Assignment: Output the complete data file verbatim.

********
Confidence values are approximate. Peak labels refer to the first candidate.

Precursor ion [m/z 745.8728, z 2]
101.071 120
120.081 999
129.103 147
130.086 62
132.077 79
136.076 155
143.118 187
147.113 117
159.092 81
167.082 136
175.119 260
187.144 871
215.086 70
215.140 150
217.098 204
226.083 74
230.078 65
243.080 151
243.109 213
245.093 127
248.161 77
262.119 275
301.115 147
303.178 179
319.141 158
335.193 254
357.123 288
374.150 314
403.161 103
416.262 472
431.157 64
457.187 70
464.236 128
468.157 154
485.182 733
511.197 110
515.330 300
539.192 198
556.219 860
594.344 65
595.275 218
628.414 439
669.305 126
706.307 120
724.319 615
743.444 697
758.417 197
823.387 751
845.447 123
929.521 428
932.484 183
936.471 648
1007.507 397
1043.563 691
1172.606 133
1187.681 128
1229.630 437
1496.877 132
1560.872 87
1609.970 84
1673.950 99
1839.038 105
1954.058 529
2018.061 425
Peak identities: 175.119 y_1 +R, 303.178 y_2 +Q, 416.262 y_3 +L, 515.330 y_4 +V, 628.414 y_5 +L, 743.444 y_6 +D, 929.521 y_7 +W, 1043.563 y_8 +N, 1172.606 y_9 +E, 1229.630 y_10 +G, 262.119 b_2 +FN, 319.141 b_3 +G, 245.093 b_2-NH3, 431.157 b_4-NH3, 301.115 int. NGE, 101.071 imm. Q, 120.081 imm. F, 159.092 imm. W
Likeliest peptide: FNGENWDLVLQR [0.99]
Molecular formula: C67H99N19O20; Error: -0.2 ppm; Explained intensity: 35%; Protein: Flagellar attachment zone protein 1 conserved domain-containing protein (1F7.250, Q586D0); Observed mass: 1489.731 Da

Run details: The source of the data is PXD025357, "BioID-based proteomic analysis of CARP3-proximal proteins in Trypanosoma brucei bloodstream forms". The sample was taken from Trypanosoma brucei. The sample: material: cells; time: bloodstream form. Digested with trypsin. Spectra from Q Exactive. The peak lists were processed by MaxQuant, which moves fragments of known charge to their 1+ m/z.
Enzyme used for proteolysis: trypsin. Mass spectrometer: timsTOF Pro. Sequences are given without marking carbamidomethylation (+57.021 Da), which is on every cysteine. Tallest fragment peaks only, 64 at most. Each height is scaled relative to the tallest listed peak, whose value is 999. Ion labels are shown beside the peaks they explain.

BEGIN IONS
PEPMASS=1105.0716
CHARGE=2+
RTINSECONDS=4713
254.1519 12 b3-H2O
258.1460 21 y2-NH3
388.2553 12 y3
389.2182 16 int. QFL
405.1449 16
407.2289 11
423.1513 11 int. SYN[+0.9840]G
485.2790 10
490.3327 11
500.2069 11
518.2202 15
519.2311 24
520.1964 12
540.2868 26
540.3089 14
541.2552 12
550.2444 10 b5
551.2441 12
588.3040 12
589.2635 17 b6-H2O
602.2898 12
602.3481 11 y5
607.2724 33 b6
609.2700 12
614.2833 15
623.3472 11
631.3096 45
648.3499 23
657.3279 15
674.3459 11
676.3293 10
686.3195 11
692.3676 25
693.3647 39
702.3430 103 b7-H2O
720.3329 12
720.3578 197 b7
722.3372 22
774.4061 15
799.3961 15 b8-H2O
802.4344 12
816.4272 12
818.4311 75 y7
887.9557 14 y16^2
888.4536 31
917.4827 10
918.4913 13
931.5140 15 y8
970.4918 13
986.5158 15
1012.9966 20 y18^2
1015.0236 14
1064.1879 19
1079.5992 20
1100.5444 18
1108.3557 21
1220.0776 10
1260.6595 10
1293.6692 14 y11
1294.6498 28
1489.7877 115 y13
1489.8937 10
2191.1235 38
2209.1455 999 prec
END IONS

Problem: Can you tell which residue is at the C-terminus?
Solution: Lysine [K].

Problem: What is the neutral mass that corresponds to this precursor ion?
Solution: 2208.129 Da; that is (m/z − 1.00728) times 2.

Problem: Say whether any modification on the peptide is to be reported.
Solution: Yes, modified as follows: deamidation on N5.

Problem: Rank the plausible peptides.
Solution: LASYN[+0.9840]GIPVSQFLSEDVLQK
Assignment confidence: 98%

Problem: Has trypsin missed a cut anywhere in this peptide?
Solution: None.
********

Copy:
Confidence values are approximate. Peak labels refer to the first candidate.

Precursor ion [m/z 745.8728, z 2]
101.071 120
120.081 999
129.103 147
130.086 62
132.077 79
136.076 155
143.118 187
147.113 117
159.092 81
167.082 136
175.119 260
187.144 871
215.086 70
215.140 150
217.098 204
226.083 74
230.078 65
243.080 151
243.109 213
245.093 127
248.161 77
262.119 275
301.115 147
303.178 179
319.141 158
335.193 254
357.123 288
374.150 314
403.161 103
416.262 472
431.157 64
457.187 70
464.236 128
468.157 154
485.182 733
511.197 110
515.330 300
539.192 198
556.219 860
594.344 65
595.275 218
628.414 439
669.305 126
706.307 120
724.319 615
743.444 697
758.417 197
823.387 751
845.447 123
929.521 428
932.484 183
936.471 648
1007.507 397
1043.563 691
1172.606 133
1187.681 128
1229.630 437
1496.877 132
1560.872 87
1609.970 84
1673.950 99
1839.038 105
1954.058 529
2018.061 425
Peak identities: 175.119 y_1 +R, 303.178 y_2 +Q, 416.262 y_3 +L, 515.330 y_4 +V, 628.414 y_5 +L, 743.444 y_6 +D, 929.521 y_7 +W, 1043.563 y_8 +N, 1172.606 y_9 +E, 1229.630 y_10 +G, 262.119 b_2 +FN, 319.141 b_3 +G, 245.093 b_2-NH3, 431.157 b_4-NH3, 301.115 int. NGE, 101.071 imm. Q, 120.081 imm. F, 159.092 imm. W
Likeliest peptide: FNGENWDLVLQR [0.99]
Molecular formula: C67H99N19O20; Error: -0.2 ppm; Explained intensity: 35%; Protein: Flagellar attachment zone protein 1 conserved domain-containing protein (1F7.250, Q586D0); Observed mass: 1489.731 Da

Run details: The source of the data is PXD025357, "BioID-based proteomic analysis of CARP3-proximal proteins in Trypanosoma brucei bloodstream forms". The sample was taken from Trypanosoma brucei. The sample: material: cells; time: bloodstream form. Digested with trypsin. Spectra from Q Exactive. The peak lists were processed by MaxQuant, which moves fragments of known charge to their 1+ m/z.
Enzyme used for proteolysis: trypsin. Mass spectrometer: timsTOF Pro. Sequences are given without marking carbamidomethylation (+57.021 Da), which is on every cysteine. Tallest fragment peaks only, 64 at most. Each height is scaled relative to the tallest listed peak, whose value is 999. Ion labels are shown beside the peaks they explain.

BEGIN IONS
PEPMASS=1105.0716
CHARGE=2+
RTINSECONDS=4713
254.1519 12 b3-H2O
258.1460 21 y2-NH3
388.2553 12 y3
389.2182 16 int. QFL
405.1449 16
407.2289 11
423.1513 11 int. SYN[+0.9840]G
485.2790 10
490.3327 11
500.2069 11
518.2202 15
519.2311 24
520.1964 12
540.2868 26
540.3089 14
541.2552 12
550.2444 10 b5
551.2441 12
588.3040 12
589.2635 17 b6-H2O
602.2898 12
602.3481 11 y5
607.2724 33 b6
609.2700 12
614.2833 15
623.3472 11
631.3096 45
648.3499 23
657.3279 15
674.3459 11
676.3293 10
686.3195 11
692.3676 25
693.3647 39
702.3430 103 b7-H2O
720.3329 12
720.3578 197 b7
722.3372 22
774.4061 15
799.3961 15 b8-H2O
802.4344 12
816.4272 12
818.4311 75 y7
887.9557 14 y16^2
888.4536 31
917.4827 10
918.4913 13
931.5140 15 y8
970.4918 13
986.5158 15
1012.9966 20 y18^2
1015.0236 14
1064.1879 19
1079.5992 20
1100.5444 18
1108.3557 21
1220.0776 10
1260.6595 10
1293.6692 14 y11
1294.6498 28
1489.7877 115 y13
1489.8937 10
2191.1235 38
2209.1455 999 prec
END IONS

Problem: Can you tell which residue is at the C-terminus?
Solution: Lysine [K].

Problem: What is the neutral mass that corresponds to this precursor ion?
Solution: 2208.129 Da; that is (m/z − 1.00728) times 2.

Problem: Say whether any modification on the peptide is to be reported.
Solution: Yes, modified as follows: deamidation on N5.

Problem: Rank the plausible peptides.
Solution: LASYN[+0.9840]GIPVSQFLSEDVLQK
Assignment confidence: 98%

Problem: Has trypsin missed a cut anywhere in this peptide?
Solution: None.